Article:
Pachyrhynchus nigerrimus, maculis parvis squamosis plurimis viridiscenti-albidis.
Habitat: Pariwara Islands, New Guinea. Four specimens.
Head between the eyes somewhat rugose, some of the rugose punctures with pale greenish white scales; an abbreviated longitudinal impressed line down the front. Beak short and thick (somewhat as in Pachyrhynchus cumingii, Waterhouse). Thorax irregularly and somewhat coarsely punctured, the sides somewhat wrinkled in front, the punctures scaled, a triangular depression on the posterior part of thorax, the bottom is covered with scales, at least in some specimens, and there are three spots similarly scaled and placed somewhat transversely: the Elytra with eight to ten punctured lines, running somewhat irregularly, especially towards the sides, each elytra with ten, twelve, or more spots of scales, arranged longitudinally in spots on the sides, and largest towards the end. Underside of the mesothorax and metathorax with many greenish scales. Legs thick, polished, and with scattered grey hairs proceeding from the punctures.
I have named this somewhat mourning Pachyrhynchus after Captain Owen Stanley and his father, the late venerable Bishop of Norwich and President of the Linnean Society. Both of these gentlemen were fond of natural history, especially the father, who was a good observer of the habits of birds. The son, Captain Owen Stanley, was an accurate, though not very practised draughtsman; and I recollect with pleasure his pointing out to me, at one of the soirees at Brook Street, a volume of sketches (coloured) made by him on one of his voyages, in which objects of natural history were ably introduced. He encouraged natural history researches.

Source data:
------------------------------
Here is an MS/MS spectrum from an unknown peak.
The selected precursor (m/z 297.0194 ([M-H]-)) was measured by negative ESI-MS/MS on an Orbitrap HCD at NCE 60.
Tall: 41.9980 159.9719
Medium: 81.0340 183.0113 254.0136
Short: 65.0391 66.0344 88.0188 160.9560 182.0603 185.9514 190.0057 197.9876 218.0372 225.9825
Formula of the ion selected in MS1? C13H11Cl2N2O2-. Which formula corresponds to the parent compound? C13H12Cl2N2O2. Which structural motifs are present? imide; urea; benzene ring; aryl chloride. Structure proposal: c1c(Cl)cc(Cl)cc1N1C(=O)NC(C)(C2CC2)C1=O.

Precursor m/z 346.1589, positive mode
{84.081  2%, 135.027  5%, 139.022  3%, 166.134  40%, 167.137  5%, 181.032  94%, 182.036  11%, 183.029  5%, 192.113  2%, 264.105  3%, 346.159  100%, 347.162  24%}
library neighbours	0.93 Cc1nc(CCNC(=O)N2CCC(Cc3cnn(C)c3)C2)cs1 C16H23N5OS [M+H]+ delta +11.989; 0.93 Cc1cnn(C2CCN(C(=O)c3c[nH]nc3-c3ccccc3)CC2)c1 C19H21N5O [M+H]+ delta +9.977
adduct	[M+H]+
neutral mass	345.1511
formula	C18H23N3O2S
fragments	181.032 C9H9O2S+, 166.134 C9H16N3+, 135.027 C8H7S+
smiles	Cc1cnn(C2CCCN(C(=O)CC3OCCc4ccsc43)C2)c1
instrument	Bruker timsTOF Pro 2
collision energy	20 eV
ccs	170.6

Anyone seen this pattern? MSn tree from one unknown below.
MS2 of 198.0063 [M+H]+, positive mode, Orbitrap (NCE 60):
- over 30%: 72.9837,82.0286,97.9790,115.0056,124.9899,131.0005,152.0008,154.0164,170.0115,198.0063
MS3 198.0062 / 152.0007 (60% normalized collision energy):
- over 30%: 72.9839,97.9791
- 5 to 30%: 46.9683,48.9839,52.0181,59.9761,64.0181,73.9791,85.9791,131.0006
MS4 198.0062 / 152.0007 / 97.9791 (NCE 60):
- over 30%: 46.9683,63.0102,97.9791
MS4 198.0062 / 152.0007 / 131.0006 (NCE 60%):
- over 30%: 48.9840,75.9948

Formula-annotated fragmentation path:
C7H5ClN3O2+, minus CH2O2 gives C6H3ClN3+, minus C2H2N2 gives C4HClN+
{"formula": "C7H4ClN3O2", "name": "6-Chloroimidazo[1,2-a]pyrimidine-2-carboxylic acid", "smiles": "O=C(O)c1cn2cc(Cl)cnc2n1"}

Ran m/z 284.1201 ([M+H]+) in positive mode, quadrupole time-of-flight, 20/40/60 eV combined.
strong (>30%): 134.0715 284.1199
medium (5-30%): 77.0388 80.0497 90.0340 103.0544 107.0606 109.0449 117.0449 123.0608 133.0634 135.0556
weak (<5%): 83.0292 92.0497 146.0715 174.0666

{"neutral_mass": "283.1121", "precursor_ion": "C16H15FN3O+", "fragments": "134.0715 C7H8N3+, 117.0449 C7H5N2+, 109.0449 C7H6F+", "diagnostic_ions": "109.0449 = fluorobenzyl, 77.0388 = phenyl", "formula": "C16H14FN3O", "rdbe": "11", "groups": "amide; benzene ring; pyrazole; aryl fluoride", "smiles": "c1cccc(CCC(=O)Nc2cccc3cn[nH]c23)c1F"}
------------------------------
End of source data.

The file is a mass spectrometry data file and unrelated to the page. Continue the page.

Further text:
Trigonalys compressus. Smith. Trans. Ent. Soc. Lond. n. ser. 1. p. —— pl. 16. f. 2.
Sphex compressa. De Geer. Mem. 3.
Trigonalys bipustulatus. Smith (olim) Ann. and Mag. Nat. Hist. 7 1851.
Habitat: Nest of Polistes lanio. Brazil.
Among the Hymenoptera, few genera have created greater dispute than the anomalous genus Trigonalys of Westwood. Mr. Macgillivray one day brought to the British Museum the nest of a Brazilian Polistes. My friend, Mr. Frederick Smith, is well known for his profound knowledge of the Hymenoptera, Exotic and British, which, though he has studied them ONLY fourteen years, are better known to him, perhaps, than to any other living Entomologist; the instant that he looked at the nest, he exclaimed, “Why, here is Trigonalys!” and certainly a large, black-headed creature, not very like Polistes, protruded from one of the cells. Mr. Smith, on the 7th April, 1851, communicated this piece of information to the Entomological Society of London, and in their Transactions his brief memoir was lately printed. I cannot do better than give it in Mr. Smith’s own words. Mr. Smith, subsequently to the reading of the paper, ascertained that the species had been described in the great work of De Geer, a book of which it would be well to have a condensed new edition. Mr. Smith says: